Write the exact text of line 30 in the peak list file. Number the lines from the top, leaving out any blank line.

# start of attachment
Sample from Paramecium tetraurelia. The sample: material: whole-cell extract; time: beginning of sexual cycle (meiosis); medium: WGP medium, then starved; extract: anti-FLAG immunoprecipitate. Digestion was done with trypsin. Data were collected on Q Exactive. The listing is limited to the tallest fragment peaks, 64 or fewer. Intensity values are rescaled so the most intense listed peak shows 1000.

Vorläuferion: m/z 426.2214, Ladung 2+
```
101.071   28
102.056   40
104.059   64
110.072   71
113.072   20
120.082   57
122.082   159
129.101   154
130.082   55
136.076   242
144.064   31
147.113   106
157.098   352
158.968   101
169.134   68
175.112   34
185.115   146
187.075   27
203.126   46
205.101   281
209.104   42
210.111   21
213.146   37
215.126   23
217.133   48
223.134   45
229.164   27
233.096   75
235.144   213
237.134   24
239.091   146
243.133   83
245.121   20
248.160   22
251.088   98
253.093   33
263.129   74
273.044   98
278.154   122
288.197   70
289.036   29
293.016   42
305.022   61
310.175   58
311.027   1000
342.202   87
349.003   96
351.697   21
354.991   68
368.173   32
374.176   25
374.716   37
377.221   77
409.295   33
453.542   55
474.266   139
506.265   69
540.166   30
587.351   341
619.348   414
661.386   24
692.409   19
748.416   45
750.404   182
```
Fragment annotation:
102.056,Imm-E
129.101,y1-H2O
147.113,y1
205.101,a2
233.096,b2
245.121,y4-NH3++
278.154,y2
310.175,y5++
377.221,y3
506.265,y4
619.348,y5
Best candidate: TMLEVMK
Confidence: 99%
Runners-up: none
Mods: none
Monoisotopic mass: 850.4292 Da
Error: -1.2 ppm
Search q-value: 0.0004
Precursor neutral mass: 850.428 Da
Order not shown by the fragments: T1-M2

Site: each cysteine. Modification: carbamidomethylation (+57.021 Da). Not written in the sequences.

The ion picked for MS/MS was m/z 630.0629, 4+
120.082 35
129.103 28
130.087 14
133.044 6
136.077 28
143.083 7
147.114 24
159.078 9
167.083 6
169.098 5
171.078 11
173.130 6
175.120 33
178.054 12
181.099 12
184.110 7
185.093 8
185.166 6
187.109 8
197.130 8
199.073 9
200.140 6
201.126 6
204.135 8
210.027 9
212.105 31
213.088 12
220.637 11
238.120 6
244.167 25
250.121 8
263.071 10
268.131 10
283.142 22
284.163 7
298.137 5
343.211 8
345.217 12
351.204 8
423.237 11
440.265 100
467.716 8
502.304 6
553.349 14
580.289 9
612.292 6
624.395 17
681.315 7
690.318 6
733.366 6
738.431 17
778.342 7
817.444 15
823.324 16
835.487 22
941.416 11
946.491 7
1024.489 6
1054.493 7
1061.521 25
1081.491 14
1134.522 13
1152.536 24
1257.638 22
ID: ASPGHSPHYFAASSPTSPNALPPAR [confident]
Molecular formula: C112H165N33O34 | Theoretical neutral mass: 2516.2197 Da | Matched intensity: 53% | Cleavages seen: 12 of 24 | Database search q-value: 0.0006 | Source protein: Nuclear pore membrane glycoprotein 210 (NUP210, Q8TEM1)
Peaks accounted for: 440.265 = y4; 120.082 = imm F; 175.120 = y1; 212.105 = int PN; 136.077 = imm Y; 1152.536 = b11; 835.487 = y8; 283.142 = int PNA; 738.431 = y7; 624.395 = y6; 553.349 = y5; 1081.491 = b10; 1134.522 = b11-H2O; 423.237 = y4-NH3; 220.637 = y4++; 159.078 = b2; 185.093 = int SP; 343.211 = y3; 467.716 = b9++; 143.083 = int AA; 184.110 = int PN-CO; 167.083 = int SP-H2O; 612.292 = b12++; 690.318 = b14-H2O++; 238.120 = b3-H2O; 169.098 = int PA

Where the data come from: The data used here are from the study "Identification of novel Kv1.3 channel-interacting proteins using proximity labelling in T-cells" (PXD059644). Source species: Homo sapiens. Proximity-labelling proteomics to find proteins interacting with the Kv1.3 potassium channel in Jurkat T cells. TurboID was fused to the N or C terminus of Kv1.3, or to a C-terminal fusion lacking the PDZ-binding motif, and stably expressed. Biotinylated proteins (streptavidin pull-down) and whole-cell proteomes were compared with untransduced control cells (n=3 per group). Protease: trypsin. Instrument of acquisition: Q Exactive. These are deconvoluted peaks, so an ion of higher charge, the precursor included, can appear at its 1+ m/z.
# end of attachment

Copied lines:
229.164   27